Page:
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Spotlight on Poultry CRC’s Program 3: Safe and Quality Food Production

26 March 2013

AUSTRALIA - Dr Pat Blackall, Principal Research Fellow with Queensland Alliance for Agriculture and Food Innovation at The University of Queensland, manages the Safe and Quality Food Production programme for the Poultry CRC.

Poultry CRC Program Manager, Dr Pat Blackall

Experimental semi-commercial egg washing with Dr Margaret Sexton

Campylobacter bacteria

This programme's major challenge, as its name suggests, is to maximise food quality and safety for consumers of poultry products.

Food safety is a key issue for all food industries – OzFoodNet reported that cases of food-borne illness in 2010 represented a cost to the Australian economy in the vicinity of 1.2 billion dollars.

Dr Blackall explained the concept behind this program, "In the onset of the second round Poultry CRC, the major concerns for industry in terms of food safety were identified as Campylobacter and Salmonella, for meat and egg producers respectively.” Indeed, of the 30,035 reported cases of food-borne illness in 2010, a staggering 96 per cent of these were attributed to either Campylobacter (16,968) or Salmonella (11,992) (OzFoodNet).

For the chicken meat sector, industry requested that the CRC concentrate on on-farm aspects of Campylobacter, rather than the subsequent processing aspects. The rationale was for a co-ordinated approach with the other major funding arm – the Rural Industries Research and Development Corporation Chicken Meat Program – to enable the two bodies to work together on an overall control program. “It’s a difficult ask,” said Dr Blackall. “To date no-one has really got interventions on the farm that industry finds very acceptable. For instance, there is some nice research overseas that found you can have a significant impact on Campylobacter colonisation in flocks if you can flyscreen the sheds.” However, this type of intervention may prove non-practical, or difficult to implement and maintain. Dr Blackall also notes that this research was conducted under overseas conditions, which may not readily translate to Australia.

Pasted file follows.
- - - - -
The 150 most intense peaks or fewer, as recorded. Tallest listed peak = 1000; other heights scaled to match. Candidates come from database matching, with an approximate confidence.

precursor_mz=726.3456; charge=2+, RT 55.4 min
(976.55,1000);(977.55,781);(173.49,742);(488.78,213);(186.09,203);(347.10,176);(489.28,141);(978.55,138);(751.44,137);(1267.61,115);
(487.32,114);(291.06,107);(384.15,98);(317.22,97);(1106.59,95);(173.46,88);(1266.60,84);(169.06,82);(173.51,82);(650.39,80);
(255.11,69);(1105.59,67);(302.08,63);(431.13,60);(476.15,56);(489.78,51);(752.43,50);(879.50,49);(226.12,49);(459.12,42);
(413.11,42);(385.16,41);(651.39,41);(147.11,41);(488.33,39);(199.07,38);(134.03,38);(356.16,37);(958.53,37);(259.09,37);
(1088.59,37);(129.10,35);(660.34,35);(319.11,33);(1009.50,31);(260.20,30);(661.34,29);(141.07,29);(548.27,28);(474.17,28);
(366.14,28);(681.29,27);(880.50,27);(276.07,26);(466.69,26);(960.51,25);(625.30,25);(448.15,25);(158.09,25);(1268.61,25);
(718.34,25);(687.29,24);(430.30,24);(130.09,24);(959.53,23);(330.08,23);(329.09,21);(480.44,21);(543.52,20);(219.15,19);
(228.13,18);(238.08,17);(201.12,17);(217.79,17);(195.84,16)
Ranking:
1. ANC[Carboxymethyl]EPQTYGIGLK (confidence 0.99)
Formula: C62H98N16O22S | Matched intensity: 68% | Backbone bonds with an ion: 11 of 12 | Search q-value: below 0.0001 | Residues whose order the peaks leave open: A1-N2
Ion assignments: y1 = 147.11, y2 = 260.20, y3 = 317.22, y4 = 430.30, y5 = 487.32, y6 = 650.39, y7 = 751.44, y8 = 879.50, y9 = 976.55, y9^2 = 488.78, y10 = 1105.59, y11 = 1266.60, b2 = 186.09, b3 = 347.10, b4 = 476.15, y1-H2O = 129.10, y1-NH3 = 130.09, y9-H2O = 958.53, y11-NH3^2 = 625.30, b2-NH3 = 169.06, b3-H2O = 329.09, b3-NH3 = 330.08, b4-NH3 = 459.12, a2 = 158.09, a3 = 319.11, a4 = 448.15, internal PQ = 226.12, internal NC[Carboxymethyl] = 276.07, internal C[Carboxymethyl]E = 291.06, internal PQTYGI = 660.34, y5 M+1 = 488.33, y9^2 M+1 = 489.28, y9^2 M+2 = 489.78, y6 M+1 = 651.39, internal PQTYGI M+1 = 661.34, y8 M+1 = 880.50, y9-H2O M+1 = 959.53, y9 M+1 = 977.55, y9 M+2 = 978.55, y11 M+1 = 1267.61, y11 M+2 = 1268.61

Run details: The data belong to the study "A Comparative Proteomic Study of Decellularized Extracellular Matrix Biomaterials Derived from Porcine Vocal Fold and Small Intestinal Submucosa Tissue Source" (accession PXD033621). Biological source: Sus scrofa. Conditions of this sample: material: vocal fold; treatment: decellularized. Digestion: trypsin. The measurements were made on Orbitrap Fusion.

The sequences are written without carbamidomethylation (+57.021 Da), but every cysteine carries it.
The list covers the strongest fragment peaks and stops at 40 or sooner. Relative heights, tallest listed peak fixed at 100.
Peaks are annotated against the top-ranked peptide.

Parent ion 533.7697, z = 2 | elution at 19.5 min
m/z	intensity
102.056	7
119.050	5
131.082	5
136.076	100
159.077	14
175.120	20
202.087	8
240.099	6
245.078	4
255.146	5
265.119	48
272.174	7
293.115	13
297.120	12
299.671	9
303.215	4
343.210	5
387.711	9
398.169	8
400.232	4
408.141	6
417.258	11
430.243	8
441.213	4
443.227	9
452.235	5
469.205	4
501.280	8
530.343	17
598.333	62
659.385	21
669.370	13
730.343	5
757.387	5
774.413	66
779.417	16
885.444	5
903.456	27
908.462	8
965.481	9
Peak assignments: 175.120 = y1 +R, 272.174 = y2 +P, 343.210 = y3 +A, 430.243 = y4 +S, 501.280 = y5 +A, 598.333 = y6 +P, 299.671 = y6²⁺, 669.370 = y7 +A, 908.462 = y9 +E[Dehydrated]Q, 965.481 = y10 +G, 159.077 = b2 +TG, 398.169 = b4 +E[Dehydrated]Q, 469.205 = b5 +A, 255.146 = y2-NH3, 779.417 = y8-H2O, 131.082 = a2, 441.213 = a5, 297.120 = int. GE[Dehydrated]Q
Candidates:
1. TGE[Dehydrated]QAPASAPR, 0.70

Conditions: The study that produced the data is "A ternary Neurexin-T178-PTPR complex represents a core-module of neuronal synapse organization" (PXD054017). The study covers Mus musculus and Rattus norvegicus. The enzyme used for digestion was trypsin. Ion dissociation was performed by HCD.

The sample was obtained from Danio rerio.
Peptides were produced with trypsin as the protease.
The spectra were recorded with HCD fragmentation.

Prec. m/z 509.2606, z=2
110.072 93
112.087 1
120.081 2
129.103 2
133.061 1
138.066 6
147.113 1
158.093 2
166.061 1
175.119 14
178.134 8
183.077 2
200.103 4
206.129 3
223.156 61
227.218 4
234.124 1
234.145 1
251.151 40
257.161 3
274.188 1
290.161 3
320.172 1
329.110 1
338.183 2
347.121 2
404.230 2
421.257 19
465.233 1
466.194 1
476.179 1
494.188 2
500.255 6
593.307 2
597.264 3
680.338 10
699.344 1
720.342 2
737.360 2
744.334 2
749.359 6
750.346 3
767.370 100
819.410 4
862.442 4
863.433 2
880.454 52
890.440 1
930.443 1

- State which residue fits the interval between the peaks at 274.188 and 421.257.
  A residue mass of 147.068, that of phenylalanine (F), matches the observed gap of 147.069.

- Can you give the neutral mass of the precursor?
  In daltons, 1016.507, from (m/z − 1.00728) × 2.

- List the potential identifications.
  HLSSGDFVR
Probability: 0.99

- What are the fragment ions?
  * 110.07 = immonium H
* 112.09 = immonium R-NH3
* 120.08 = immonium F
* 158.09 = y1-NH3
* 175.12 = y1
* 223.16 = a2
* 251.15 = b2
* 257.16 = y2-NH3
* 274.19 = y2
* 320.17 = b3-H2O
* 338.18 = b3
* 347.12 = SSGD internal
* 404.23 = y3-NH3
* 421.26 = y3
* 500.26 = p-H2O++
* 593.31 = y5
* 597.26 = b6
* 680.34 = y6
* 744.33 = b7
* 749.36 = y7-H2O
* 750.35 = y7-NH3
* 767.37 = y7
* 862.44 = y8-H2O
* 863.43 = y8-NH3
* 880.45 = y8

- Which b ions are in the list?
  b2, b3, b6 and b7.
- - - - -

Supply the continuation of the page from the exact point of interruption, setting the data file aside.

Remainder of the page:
Simple and practical intervention strategies have proved difficult to deliver, primarily due to Campylobacter being endemic in the environment. However a number of ongoing CRC research projects into Campylobacter are attracting industry interest. Two such projects are Dr Gireesh Rajashekara’s Small molecule inhibitors as anti-Campylobacter jejuni agents and Dr Rob Moore’s Vaccine to reduce Campylobacter colonisation in meat chickens.

According to Dr Blackall, results for the egg industry sector have been very positive, with the CRC producing “very practical projects with very practical outcomes for industry.” Three such projects, Dr Margaret Sexton’s Egg washing – Improving efficacy and safety to optimise profitability (now completed), Associate Professor Julie Robert’s Eggshell quality and risks of food borne pathogens and Dr Kapil Chousalker’s Epidemiology of Salmonella on layer farms are resulting in real-world applications. As is the case with Campylobacter, Salmonella is naturally prevalent in the environment, so controlling this pathogen on-farm is difficult.

In addition to the aforementioned projects, Dr Blackall said, “A number of our student research projects are intrinsically linked to these major projects, and these will increase our understanding of situations, and our capacity to deal with these key pathogens.” More information about these projects can be found on the Poultry CRC and Poultry Hub websites.

Both the chicken meat industry and the egg industry have active public education programs to inform the wider community about food safety. “Responsibility lies throughout the chain,” said Dr Blackall. Poultry producers and processors take many steps to minimise risks of food-borne illness causing pathogens, but without responsible food handling by consumers the chain is broken.

The poultry industry has worked hard with Government to ensure that food safety regulations governing the production of poultry are practical and relevant. Industry is committed to producing safe and high quality food products, “and they do their very best to deliver that type of product,” said Dr Blackall. For instance, the introduction of Standard 4.2.2 – Primary Production and Processing Standard for Poultry Meat in May 2012 has been embraced by the poultry industry, which accepts the industry role of ensuring contamination risks are minimised.

Outputs from the Poultry CRC’s Safe and Quality Food Production research program will ultimately enhance the capacity of industry to minimise risks commonly associated with poultry products.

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